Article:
The New Renaissance
Computers and the Next Level of Civilization
Gary Gidden’s new book is a wonderful attempt to see jazz in all of its diversity. The book avoids looking at jazz from an era-bias (the 20s) or from an academic point of view (Oliver influenced Armstrong who influenced…). Instead we have eight sections: Precursors, A New Music, A Popular Music, A Modern Music, A Mainstream Music, An Alternative Music, A Struggling Music and A Traditional Music. These topics force us to look at artists for the traditions or emphasis in which they worked. Artists like Louis Armstrong crop up in various sections, and as Giddens admits, some fairly serious people (Sidney Bechet, Clifford Brown, Benny Carter and others) are only mentioned in passing. In exchange we see some original, though perhaps minor voices usually ignored in favor of giants. Minor and major figures alike are illuminated in revealing ways, and the insight to the music and performers is masterful.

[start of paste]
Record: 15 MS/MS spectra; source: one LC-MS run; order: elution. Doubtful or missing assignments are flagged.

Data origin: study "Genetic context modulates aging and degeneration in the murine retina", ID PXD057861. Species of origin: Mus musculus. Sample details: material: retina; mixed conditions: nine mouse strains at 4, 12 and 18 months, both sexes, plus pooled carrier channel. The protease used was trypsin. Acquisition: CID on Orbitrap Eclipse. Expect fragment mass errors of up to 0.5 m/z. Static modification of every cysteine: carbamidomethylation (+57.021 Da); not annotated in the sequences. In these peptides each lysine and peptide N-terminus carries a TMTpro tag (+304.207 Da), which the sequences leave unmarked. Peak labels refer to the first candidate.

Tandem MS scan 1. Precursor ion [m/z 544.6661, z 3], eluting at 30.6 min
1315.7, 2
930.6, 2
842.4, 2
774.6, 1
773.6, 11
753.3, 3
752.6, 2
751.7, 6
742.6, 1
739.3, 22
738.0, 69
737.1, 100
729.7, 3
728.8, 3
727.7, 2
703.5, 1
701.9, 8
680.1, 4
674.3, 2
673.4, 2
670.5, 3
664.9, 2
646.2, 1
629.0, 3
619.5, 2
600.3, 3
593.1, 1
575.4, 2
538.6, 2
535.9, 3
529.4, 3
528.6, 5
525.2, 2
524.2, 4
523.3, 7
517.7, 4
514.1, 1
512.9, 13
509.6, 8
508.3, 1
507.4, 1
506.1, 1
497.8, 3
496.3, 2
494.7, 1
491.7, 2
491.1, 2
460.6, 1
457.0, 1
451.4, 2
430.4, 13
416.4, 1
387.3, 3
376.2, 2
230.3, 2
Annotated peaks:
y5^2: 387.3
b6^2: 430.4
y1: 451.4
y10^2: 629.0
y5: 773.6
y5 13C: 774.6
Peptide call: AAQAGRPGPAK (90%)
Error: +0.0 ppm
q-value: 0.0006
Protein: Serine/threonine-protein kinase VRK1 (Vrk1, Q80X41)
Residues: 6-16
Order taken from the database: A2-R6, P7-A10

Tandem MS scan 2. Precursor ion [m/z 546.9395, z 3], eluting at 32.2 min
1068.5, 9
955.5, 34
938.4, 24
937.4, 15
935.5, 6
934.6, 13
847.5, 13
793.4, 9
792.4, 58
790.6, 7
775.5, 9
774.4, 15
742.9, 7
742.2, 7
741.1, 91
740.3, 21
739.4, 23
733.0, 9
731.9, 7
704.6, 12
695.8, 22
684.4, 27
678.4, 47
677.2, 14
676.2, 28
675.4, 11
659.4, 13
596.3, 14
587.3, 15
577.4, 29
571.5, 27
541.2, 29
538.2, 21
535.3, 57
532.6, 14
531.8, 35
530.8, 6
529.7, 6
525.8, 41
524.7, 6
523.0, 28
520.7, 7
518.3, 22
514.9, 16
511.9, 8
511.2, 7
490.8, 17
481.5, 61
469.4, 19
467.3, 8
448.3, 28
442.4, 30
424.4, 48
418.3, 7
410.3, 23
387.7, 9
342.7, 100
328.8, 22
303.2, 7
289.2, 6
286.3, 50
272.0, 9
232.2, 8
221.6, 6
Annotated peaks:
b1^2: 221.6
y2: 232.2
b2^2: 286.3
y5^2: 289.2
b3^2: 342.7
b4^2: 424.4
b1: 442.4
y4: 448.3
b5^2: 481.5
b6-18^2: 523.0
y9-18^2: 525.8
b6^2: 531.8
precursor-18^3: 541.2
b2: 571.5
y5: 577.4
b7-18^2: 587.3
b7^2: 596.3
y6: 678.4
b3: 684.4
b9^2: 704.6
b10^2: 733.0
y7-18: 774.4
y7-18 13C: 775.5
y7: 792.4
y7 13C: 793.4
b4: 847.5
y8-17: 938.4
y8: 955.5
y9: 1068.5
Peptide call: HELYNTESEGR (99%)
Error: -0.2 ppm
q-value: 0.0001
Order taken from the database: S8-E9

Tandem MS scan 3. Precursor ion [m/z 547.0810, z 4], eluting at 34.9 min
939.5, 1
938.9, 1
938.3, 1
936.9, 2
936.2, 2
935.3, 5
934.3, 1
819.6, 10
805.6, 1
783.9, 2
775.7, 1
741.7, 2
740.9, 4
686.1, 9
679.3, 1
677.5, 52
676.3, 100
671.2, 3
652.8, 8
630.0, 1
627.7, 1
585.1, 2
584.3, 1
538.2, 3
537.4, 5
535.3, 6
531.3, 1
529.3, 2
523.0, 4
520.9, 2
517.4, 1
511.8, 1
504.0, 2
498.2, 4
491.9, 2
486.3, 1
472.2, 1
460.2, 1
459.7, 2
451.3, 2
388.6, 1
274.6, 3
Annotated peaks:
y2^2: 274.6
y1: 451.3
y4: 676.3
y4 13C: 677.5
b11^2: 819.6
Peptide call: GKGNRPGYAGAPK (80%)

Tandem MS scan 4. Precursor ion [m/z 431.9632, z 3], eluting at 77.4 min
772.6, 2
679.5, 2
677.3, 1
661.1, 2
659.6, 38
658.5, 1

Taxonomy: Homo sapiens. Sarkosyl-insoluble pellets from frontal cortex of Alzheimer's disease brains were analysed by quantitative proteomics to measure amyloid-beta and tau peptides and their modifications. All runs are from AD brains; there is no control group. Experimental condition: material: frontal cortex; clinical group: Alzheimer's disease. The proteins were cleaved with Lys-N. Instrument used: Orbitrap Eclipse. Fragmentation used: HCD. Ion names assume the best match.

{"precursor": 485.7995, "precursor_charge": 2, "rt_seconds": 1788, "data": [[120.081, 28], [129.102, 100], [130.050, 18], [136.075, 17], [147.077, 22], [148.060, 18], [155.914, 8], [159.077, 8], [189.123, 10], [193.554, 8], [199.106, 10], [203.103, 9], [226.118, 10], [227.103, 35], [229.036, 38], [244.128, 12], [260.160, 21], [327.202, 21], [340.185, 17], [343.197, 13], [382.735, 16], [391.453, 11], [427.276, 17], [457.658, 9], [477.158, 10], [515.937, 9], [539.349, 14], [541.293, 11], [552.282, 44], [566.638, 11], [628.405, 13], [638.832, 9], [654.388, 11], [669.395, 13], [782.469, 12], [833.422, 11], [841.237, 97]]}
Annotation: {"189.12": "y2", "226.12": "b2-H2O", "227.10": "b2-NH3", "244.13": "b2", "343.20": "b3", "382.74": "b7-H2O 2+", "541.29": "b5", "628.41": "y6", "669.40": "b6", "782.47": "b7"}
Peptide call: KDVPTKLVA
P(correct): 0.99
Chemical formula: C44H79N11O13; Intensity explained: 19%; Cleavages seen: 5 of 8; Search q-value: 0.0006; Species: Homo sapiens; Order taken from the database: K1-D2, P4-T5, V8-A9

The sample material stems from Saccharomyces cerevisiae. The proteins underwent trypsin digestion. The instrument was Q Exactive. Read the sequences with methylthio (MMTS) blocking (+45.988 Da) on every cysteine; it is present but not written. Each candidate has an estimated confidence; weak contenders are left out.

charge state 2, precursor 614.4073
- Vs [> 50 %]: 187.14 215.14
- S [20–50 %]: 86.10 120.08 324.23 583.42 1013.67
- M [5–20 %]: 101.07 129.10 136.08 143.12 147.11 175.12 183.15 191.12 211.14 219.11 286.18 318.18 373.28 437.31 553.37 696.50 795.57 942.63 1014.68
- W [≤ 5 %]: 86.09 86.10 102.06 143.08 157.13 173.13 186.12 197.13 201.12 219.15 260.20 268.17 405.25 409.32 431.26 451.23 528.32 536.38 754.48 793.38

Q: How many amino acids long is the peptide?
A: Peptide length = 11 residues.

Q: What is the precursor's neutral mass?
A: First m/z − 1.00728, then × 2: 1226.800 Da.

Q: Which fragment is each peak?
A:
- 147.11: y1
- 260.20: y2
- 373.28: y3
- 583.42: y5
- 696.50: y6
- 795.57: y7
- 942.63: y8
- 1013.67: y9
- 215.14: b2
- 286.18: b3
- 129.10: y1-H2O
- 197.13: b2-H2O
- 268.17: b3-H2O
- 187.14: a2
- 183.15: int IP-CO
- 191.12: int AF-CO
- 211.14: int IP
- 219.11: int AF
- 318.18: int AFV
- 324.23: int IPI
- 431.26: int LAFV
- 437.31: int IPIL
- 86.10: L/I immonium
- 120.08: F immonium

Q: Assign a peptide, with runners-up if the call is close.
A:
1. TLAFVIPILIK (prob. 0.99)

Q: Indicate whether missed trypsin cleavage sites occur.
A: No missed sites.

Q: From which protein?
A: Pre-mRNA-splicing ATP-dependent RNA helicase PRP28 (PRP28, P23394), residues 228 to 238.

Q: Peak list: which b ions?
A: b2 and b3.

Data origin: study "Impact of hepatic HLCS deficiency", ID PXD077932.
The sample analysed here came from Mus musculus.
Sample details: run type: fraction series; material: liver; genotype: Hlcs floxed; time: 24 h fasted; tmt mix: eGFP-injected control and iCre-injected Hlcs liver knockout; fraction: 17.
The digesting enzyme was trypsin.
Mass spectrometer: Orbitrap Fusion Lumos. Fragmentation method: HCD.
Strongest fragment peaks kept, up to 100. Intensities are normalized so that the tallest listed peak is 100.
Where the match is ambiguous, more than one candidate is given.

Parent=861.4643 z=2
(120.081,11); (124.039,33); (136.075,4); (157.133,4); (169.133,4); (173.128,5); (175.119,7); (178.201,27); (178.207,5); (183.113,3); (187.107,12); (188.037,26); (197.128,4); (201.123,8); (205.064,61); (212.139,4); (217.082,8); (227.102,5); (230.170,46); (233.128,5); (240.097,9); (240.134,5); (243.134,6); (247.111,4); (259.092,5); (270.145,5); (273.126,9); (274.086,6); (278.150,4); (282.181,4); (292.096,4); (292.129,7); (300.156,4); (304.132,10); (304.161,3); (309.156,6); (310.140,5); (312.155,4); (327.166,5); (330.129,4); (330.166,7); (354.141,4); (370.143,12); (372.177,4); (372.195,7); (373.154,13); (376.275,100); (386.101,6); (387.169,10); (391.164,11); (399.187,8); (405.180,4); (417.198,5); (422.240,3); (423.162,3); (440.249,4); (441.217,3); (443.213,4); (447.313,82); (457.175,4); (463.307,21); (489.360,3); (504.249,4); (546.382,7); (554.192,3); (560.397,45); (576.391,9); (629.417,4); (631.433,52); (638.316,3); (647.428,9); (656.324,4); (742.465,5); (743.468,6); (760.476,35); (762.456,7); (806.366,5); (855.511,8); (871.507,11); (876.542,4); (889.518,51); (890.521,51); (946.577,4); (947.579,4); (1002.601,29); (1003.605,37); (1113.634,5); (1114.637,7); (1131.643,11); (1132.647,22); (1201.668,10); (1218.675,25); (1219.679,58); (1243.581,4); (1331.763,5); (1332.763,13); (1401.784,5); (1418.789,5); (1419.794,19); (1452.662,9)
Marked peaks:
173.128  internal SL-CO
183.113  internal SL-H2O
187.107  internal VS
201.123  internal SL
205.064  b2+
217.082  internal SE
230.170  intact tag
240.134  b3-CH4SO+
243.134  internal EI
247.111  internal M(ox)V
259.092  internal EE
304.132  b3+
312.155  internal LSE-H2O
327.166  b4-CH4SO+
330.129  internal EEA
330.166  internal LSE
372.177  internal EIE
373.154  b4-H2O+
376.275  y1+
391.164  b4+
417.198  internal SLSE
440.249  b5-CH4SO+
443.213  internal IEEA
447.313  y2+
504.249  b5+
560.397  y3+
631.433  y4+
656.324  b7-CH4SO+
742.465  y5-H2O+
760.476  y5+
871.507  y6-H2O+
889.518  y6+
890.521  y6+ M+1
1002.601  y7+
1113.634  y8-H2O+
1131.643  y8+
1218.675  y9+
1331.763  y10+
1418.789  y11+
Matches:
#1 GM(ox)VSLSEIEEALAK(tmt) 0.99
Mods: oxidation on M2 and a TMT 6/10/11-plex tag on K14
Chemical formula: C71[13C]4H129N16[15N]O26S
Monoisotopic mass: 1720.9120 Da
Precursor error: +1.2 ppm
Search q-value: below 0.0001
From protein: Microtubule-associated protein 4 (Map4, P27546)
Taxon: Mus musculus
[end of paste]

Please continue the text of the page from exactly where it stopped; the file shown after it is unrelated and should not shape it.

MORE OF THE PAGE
Unfortunately, the book lacks both photographs and a discography. Giddens analyzes these performances so powerfully that it is a shame that we don’t have a tool to find the recordings that he so ably describes. A decent grounding in music and musical terms is expected, and a familiarity with jazz and its sub-genres such as swing, blues, bebop, cool, etc. is necessary. This is not a book for non-major music appreciation classes, but it would be a great text for a jazz history class for music majors. Highly recommended.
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